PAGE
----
Besides my need to flush out the avant-garde rubbish that had clogged up my soul the night before, there were two other reasons for checking out Bopitude’s latest appearance. First, this group sounds big at festivals and concert halls; in a small venue like the Van Dyck’s upstairs concert space, they’re absolutely massive – and that was before they added the second reason for seeing this band: Baritone sax master Gary Smulyan, who’s got a sound that shakes whatever floor he’s standing on. Benedict’s sextet has a weapons-grade front line, and I had a front row seat. What’s more, when I came in off the street, people who’d attended the first set were buying tickets for the second set, so I knew this was going to be a sweet time.
Drummer-bandleader Michael Benedict leads Bopitude – featuring baritone saxophonist Gary Smulyan, trumpeter Chris Pasin, tenor saxophonist Brian Patneaude, pianist Bruce Barth and bassist Mike Lawrence – through Bobby Timmons’ classic “Moanin'” during their recent concert at the First Unitarian Society of Schenectady’s Whisperdome.
And at 7:30pm on Saturday (November 10), an expanded, 16-piece, big band variation of Bopitude – featuring special guest saxophonist Ralph Lalama and pianist Bruce Barth – plays the music of Buddy Rich, Woody Herman, Bill Holman and Gary McFarland in concert at the Greenville High School Auditorium in Greenville. Tix are $15 and can be reserved by phoning 518.966.5070.
Michael Benedict conducting the Greenville Middle School Jazz Ensemble.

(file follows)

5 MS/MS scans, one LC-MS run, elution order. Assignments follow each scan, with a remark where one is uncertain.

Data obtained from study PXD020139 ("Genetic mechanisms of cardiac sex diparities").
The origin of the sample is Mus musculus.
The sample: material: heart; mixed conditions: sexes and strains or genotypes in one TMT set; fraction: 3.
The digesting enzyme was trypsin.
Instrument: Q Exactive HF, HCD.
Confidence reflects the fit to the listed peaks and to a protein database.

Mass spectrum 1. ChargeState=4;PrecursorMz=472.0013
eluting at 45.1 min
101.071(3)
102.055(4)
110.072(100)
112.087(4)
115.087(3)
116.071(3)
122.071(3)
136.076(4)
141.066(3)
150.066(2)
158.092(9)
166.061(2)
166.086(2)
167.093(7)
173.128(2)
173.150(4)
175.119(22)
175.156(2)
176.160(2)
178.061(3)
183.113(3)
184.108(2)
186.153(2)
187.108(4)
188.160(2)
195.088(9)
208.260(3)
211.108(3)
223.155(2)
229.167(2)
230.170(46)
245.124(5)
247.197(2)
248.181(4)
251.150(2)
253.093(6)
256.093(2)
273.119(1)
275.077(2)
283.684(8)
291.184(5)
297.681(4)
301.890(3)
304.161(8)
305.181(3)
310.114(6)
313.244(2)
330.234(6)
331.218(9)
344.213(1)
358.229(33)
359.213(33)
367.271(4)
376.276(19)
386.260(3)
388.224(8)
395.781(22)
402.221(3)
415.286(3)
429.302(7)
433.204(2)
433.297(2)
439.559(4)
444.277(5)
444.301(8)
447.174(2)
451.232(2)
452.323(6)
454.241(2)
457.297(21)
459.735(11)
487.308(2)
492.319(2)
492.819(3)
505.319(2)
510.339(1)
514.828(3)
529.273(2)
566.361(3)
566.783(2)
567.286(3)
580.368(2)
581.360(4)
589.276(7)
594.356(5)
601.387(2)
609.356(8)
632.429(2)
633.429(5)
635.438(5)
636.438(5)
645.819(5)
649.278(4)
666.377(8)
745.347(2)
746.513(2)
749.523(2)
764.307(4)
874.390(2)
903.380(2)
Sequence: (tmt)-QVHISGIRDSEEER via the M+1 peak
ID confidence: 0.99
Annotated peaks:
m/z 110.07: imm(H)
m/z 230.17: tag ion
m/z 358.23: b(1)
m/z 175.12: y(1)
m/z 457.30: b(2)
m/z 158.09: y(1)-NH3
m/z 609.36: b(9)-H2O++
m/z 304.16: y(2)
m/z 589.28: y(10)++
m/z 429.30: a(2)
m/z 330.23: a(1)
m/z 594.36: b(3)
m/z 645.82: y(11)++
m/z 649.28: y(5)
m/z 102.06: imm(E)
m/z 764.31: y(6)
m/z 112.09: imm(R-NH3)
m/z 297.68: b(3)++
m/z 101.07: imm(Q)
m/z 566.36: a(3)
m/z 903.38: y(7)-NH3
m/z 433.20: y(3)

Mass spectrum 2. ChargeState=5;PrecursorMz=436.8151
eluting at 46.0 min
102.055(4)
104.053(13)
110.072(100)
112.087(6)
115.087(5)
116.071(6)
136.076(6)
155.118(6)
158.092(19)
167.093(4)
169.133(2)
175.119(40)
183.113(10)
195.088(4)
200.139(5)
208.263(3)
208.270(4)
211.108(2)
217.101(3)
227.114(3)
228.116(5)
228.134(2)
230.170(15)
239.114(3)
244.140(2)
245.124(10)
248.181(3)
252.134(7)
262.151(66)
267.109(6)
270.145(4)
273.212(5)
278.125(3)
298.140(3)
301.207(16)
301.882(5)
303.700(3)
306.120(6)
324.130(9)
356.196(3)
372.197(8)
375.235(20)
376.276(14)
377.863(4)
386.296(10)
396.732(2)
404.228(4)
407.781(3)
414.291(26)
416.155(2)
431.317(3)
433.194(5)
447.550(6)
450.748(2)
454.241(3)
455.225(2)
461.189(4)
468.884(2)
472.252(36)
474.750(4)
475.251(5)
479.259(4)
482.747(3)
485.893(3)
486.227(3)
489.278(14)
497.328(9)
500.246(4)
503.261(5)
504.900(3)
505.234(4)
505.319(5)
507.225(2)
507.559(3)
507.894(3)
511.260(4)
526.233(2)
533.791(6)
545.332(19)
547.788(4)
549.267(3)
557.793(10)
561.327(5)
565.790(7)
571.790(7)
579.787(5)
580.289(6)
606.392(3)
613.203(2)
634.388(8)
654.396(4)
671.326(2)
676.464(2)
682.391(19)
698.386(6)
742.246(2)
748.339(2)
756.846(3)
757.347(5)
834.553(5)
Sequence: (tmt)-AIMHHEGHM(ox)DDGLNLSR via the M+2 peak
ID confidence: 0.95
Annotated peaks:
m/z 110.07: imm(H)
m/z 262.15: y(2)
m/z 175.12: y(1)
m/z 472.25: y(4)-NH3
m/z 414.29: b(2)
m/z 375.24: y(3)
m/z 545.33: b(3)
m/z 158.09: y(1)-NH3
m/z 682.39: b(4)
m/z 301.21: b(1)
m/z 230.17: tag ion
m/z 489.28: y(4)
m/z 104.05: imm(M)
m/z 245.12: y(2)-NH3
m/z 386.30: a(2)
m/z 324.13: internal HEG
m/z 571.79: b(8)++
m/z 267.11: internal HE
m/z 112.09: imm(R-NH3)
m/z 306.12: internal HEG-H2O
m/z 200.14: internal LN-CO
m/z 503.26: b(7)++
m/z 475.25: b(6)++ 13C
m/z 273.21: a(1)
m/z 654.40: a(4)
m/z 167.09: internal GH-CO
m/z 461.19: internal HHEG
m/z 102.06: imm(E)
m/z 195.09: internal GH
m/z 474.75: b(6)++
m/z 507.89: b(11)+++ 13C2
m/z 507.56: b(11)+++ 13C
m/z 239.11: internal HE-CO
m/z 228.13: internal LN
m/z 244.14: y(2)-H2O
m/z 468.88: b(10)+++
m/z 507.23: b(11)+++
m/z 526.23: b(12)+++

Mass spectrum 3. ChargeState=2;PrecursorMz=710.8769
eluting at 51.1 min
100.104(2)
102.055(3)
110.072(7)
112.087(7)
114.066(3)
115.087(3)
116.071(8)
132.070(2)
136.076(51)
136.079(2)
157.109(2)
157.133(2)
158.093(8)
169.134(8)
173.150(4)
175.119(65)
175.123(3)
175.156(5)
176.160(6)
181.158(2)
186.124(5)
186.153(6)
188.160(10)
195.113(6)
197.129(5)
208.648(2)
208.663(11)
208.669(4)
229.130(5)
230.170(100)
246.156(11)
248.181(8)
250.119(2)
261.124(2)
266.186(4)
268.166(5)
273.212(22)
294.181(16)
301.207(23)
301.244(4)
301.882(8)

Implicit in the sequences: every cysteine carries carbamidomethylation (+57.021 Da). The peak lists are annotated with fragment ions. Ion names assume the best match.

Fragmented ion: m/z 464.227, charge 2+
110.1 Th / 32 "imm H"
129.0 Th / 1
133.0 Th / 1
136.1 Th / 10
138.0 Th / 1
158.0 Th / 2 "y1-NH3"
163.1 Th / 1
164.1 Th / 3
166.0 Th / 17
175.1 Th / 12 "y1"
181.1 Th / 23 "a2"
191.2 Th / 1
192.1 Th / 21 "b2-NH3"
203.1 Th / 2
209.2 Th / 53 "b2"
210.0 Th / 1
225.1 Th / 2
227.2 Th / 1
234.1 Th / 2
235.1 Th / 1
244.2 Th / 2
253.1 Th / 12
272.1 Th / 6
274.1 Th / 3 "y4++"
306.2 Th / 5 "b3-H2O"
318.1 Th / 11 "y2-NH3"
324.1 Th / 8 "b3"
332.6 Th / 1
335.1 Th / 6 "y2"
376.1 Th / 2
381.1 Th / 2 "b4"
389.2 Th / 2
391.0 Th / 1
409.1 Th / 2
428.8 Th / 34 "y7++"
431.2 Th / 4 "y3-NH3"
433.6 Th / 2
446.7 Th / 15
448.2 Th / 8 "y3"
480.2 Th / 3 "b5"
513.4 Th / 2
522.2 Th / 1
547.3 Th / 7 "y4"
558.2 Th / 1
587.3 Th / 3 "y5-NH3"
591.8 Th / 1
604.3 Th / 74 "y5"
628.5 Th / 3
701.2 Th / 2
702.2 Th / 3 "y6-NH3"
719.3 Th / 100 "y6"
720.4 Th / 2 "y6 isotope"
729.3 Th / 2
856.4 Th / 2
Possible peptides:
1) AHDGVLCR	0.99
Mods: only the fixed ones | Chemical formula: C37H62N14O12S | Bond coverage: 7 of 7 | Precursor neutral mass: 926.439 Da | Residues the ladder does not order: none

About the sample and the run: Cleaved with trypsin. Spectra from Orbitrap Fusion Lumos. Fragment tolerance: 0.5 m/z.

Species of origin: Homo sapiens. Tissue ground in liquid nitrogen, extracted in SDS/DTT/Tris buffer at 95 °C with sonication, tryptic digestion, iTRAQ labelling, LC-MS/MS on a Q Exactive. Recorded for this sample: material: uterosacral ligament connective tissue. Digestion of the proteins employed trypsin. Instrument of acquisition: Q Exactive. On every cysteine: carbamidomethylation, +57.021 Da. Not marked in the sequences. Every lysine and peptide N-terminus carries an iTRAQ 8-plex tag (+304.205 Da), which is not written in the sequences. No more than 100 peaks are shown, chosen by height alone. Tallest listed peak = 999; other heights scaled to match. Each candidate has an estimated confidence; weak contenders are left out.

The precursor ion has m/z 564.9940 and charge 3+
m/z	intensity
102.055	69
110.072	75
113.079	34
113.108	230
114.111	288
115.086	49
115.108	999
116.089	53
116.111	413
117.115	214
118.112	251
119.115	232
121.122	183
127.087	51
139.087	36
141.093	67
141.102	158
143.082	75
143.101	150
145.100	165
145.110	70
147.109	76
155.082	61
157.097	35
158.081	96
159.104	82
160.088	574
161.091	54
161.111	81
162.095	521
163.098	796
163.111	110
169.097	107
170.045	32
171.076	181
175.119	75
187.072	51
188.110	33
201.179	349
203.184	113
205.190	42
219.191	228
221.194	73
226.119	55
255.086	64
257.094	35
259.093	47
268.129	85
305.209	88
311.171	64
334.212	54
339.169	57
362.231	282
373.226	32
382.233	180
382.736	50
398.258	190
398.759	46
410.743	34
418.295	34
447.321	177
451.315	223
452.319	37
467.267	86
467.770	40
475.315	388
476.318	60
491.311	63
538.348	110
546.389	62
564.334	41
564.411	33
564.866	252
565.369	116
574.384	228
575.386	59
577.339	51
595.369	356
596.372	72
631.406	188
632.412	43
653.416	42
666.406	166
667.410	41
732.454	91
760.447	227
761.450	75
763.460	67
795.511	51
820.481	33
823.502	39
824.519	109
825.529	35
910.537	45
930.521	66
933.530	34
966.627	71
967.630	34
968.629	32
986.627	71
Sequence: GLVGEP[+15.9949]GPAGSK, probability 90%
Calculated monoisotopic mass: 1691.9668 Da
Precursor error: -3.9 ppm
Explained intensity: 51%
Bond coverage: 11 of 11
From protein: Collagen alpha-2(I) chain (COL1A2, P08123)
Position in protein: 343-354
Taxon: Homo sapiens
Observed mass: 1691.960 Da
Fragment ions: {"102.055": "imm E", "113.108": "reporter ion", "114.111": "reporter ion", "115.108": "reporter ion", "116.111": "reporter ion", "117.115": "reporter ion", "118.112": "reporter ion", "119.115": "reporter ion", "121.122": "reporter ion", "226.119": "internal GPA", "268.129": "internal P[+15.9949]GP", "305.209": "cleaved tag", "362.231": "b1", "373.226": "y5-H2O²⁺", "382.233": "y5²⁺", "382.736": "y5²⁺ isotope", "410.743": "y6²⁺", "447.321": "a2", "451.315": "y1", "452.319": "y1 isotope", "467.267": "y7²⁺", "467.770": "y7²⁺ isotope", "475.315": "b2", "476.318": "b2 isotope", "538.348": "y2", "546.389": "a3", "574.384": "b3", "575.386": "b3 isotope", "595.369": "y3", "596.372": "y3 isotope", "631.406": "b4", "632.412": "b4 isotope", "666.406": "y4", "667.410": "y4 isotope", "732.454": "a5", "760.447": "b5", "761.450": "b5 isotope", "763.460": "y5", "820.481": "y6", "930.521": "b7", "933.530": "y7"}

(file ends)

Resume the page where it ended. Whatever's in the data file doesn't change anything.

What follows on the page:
Review and photographs by J Hunter
School should be all about education, and that’s what was happening at the drop party for Michael Benedict & Bopitude’s second Planet Arts release in two years, “Five and One.” The proceeds from the evening – after expenses – were to go to the Greenville Educational Foundation, and thanks to underwriting from a local insurance agency, those expenses were completely taken care of. (While revealing this, drummer/Greenville HS music czar Michael Benedict threw a smile at baritone saxman Gary Smulyan, who’d broken his ankle stepping off a bus the previous month, and cracked, “You need insurance, man!”) The real education happened when Bopitude showed Greenville Central Schools’ students what master musicians look and sound like when they’re plying their craft.
Anyone who saw Bopitude at the Albany Riverfront Jazz Fest last fall knows they hit hard in concert, but the power with which they launched Sonny Stitt’s “The Eternal Triangle” really snapped heads back. Teaming Smulyan up with tenorman Brian Patneaude and trumpeter Chris Pasin straps a supercharger onto an already-hot front line, not to mention expanding the harmonies tenfold. As a result, Bopitude in full cry is – in a word – massive! Smulyan may have limped onstage with the help of a cane, but he leapt on his solo spot like a famished wolverine and simply tore it to shreds, inspiring Patneaude and Pasin to do exactly the same. Benedict was dropping bombs from the back, and really brought the noise before the group nailed the last chorus. After the applause, Benedict deadpanned, “We like to start the evening with a ballad…”